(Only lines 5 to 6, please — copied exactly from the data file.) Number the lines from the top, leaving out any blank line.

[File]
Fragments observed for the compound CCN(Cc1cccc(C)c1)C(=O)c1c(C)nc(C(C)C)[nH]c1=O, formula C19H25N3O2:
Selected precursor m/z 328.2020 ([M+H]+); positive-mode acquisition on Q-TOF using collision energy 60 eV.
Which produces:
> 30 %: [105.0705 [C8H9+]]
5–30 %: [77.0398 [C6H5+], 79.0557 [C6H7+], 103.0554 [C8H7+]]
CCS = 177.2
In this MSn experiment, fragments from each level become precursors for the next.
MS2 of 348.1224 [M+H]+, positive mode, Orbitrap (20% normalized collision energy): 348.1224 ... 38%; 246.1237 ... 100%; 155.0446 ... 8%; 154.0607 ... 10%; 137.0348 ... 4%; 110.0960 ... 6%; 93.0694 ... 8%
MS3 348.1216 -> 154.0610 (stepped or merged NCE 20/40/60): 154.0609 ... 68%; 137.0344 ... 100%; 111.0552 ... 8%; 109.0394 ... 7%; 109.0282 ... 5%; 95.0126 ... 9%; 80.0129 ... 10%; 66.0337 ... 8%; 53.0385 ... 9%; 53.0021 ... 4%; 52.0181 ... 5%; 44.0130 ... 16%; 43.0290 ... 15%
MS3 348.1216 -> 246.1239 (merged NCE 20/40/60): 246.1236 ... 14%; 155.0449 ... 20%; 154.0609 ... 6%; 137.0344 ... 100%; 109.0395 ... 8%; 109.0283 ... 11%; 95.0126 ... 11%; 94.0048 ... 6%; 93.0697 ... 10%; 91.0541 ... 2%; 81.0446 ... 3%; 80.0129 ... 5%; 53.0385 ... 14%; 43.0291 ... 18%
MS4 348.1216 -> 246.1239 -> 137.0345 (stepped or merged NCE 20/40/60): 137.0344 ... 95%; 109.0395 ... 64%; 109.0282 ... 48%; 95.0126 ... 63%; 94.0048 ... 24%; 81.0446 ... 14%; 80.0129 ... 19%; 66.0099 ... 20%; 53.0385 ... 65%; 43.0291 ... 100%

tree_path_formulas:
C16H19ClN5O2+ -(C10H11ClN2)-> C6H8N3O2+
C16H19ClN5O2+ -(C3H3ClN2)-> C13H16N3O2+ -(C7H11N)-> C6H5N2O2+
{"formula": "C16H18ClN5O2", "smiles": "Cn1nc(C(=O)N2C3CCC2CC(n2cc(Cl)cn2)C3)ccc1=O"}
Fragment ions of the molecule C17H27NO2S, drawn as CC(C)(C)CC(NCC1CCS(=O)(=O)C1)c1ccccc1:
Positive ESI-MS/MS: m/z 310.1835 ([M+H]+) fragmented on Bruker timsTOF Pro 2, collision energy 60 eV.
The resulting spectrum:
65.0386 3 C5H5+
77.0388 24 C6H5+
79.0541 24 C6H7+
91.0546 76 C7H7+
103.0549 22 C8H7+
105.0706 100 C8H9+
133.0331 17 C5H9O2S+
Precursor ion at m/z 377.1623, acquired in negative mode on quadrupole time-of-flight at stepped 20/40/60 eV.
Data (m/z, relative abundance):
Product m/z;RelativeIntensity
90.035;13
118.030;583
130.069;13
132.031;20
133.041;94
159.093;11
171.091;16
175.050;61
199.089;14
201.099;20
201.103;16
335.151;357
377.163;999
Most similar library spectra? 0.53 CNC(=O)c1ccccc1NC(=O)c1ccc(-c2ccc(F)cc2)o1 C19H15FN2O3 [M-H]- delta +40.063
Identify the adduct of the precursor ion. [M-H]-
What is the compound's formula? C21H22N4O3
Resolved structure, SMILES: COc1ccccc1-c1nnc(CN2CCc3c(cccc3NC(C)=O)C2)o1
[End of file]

5–30 %: [77.0398 [C6H5+], 79.0557 [C6H7+], 103.0554 [C8H7+]]
CCS = 177.2